Prominent French public figures have increasingly warned that social theories on race, gender, and class being imported from American universities are damaging French society and democratic values.
Lat October, French President Emmanuel Macron warned of "certain social science theories entirely imported from the United States." French education minister Jean-Michel Blanquer shared similar sentiments.
"No one has the right to cowardice anymore," said Blanquer. "There is a fight to be waged against an intellectual matrix coming from American universities and intersectional theses, which want to essentialize communities and identities, at the antipodes of our republican model which, for its part, postulates equality between human beings, independently of their characteristics of origin, sex, religion."
Blanquer went on to say that such ideologies are a "breeding ground for a fragmentation of our society and a vision of the world which converges with the interests of the Islamists."
Macron has also taken aim at American media for promoting ideologies that focus on group identity politics.
"When I see... journalists who write in a country that is the heir to the Enlightenment and the French Revolution — when I see them legitimizing this violence, and saying that the heart of the problem is that France is racist and Islamophobic, then I say the founding principles have been lost," he said last November.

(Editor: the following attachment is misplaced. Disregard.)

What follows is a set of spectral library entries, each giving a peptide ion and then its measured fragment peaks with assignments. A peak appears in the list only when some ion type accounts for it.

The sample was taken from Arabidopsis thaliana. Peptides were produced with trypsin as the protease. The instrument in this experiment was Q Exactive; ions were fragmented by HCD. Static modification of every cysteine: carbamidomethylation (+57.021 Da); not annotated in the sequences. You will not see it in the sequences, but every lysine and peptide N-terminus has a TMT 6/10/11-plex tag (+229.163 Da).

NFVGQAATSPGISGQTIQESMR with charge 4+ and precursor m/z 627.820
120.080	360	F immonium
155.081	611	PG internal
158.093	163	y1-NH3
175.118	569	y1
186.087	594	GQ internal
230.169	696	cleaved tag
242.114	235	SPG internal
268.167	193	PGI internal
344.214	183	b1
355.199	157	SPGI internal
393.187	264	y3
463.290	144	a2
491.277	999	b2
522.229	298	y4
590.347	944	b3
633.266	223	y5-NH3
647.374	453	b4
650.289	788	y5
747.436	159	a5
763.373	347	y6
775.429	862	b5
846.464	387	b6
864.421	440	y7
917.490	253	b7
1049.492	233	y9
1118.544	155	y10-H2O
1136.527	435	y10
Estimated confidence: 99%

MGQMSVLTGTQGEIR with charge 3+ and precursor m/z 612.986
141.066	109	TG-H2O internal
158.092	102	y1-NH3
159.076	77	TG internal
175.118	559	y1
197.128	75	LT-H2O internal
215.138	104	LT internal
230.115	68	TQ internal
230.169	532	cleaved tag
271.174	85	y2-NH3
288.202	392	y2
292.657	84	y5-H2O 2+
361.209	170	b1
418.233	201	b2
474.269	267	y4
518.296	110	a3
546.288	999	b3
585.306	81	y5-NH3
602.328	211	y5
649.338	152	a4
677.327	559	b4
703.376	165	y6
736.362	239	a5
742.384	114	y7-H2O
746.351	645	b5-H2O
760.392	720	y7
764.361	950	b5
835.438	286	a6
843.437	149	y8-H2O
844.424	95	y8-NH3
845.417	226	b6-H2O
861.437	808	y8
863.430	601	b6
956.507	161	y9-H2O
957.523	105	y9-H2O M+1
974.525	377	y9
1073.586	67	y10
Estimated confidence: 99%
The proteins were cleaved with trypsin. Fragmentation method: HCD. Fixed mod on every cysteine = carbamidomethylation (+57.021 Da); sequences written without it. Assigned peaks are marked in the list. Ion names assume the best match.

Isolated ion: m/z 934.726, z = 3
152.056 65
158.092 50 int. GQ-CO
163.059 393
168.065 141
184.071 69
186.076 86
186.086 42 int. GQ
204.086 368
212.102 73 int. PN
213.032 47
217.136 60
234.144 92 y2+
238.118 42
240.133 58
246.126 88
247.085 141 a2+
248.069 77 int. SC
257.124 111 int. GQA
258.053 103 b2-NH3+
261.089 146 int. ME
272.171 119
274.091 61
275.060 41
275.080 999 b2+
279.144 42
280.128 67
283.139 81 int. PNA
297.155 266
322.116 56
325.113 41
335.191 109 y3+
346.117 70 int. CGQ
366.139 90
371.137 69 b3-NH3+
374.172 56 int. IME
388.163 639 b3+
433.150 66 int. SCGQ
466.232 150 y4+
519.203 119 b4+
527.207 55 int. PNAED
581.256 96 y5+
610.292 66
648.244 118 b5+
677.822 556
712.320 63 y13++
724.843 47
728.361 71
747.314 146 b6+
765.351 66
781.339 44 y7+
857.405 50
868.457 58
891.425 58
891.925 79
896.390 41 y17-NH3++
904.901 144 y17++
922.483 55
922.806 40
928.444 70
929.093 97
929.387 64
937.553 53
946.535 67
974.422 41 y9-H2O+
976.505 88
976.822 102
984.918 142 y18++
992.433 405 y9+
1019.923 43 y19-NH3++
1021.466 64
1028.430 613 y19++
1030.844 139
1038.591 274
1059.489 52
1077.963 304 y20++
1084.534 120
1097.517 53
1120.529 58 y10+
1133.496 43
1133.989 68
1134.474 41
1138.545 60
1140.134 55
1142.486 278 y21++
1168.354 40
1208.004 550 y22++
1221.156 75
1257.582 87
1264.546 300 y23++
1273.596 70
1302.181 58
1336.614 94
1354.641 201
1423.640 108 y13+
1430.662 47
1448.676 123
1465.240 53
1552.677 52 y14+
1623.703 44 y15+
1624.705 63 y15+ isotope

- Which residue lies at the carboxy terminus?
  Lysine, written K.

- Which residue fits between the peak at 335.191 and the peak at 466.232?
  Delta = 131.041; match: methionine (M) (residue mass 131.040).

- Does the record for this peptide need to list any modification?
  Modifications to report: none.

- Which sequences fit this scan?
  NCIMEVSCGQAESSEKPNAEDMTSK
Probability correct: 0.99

This week, the new director of the Paris Opera, Alexander Neef, released a report on diversity measures at the company and promised to focus on racial equity and ban blackface – measures that French intellectuals have criticized due to their alignment with far-left American ideology. The French newspaper Le Monde said that Neef had "soaked up American culture for 10 years" while he lived in Canada.
Other French intellectuals have pushed back on the importation of American social theories in recent months. French social scientists Stéphane Beaud and Gérard Noiriel published a book this week that criticizes the hyper-racial narratives being pushed in French culture.
Gilles Kepel, one of 100 French scholars who signed an open letter condemning modern social theories "transferred from North American campuses," said that such thinking emboldened Islamic terrorists in France by putting religion into an intersectional grid and promoting it as "the religion of the underprivileged."
Meanwhile, historian Pierre-André Taguieff said that such ideologies are being driven by a "hatred of the West, as a white civilization."
"The common agenda of these enemies of European civilization can be summed up in three words: decolonize, demasculate, de-Europeanize. Straight white male — that's the culprit to condemn and the enemy to eliminate," he said.
The New York Times also reported this week on the growing pushback from French leaders like Macron who are opposed to American ideology that "attacks France's intellectual and cultural heritage."
"Prominent intellectuals have banded together against what they regard as contamination by the out-of-control woke leftism of American campuses and its attendant cancel culture," said the Times. "With its echoes of the American culture wars, the battle began inside French universities but is being played out increasingly in the media."